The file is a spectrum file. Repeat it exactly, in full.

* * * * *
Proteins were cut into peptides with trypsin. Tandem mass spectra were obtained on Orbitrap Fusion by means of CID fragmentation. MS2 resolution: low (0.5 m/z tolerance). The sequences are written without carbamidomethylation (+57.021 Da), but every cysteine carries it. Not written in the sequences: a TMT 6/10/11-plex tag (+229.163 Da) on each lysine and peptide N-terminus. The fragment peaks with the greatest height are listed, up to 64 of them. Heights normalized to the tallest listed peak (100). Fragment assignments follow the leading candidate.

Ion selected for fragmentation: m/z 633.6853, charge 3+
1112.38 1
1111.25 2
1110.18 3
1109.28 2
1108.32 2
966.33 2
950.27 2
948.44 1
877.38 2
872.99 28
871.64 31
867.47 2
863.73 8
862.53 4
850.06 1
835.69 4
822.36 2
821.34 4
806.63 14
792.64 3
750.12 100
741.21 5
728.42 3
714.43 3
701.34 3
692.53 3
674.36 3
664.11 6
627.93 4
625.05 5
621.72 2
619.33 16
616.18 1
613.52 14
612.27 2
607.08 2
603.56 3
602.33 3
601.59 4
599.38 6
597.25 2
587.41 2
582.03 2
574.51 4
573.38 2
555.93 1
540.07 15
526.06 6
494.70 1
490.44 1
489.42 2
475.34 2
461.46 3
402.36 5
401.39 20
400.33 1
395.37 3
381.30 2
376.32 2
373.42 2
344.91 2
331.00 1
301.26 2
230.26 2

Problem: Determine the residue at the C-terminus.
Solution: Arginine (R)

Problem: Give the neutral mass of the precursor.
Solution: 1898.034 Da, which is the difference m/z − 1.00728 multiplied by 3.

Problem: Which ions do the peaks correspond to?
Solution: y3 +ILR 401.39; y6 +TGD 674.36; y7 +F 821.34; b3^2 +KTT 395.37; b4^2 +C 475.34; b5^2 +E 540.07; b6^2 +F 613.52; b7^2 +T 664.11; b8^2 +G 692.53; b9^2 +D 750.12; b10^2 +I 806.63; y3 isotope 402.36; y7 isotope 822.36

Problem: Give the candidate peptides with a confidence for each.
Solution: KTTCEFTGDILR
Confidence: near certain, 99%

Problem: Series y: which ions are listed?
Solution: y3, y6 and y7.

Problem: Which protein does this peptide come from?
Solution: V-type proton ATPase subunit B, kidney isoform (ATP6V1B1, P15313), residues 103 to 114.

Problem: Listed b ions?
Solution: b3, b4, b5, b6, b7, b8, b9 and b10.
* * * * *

Proteins were cut into peptides with trypsin. Tandem mass spectra were obtained on Orbitrap Fusion by means of CID fragmentation. MS2 resolution: low (0.5 m/z tolerance). The sequences are written without carbamidomethylation (+57.021 Da), but every cysteine carries it. Not written in the sequences: a TMT 6/10/11-plex tag (+229.163 Da) on each lysine and peptide N-terminus. The fragment peaks with the greatest height are listed, up to 64 of them. Heights normalized to the tallest listed peak (100). Fragment assignments follow the leading candidate.

Ion selected for fragmentation: m/z 633.6853, charge 3+
1112.38 1
1111.25 2
1110.18 3
1109.28 2
1108.32 2
966.33 2
950.27 2
948.44 1
877.38 2
872.99 28
871.64 31
867.47 2
863.73 8
862.53 4
850.06 1
835.69 4
822.36 2
821.34 4
806.63 14
792.64 3
750.12 100
741.21 5
728.42 3
714.43 3
701.34 3
692.53 3
674.36 3
664.11 6
627.93 4
625.05 5
621.72 2
619.33 16
616.18 1
613.52 14
612.27 2
607.08 2
603.56 3
602.33 3
601.59 4
599.38 6
597.25 2
587.41 2
582.03 2
574.51 4
573.38 2
555.93 1
540.07 15
526.06 6
494.70 1
490.44 1
489.42 2
475.34 2
461.46 3
402.36 5
401.39 20
400.33 1
395.37 3
381.30 2
376.32 2
373.42 2
344.91 2
331.00 1
301.26 2
230.26 2

Problem: Determine the residue at the C-terminus.
Solution: Arginine (R)

Problem: Give the neutral mass of the precursor.
Solution: 1898.034 Da, which is the difference m/z − 1.00728 multiplied by 3.

Problem: Which ions do the peaks correspond to?
Solution: y3 +ILR 401.39; y6 +TGD 674.36; y7 +F 821.34; b3^2 +KTT 395.37; b4^2 +C 475.34; b5^2 +E 540.07; b6^2 +F 613.52; b7^2 +T 664.11; b8^2 +G 692.53; b9^2 +D 750.12; b10^2 +I 806.63; y3 isotope 402.36; y7 isotope 822.36

Problem: Give the candidate peptides with a confidence for each.
Solution: KTTCEFTGDILR
Confidence: near certain, 99%

Problem: Series y: which ions are listed?
Solution: y3, y6 and y7.

Problem: Which protein does this peptide come from?
Solution: V-type proton ATPase subunit B, kidney isoform (ATP6V1B1, P15313), residues 103 to 114.

Problem: Listed b ions?
Solution: b3, b4, b5, b6, b7, b8, b9 and b10.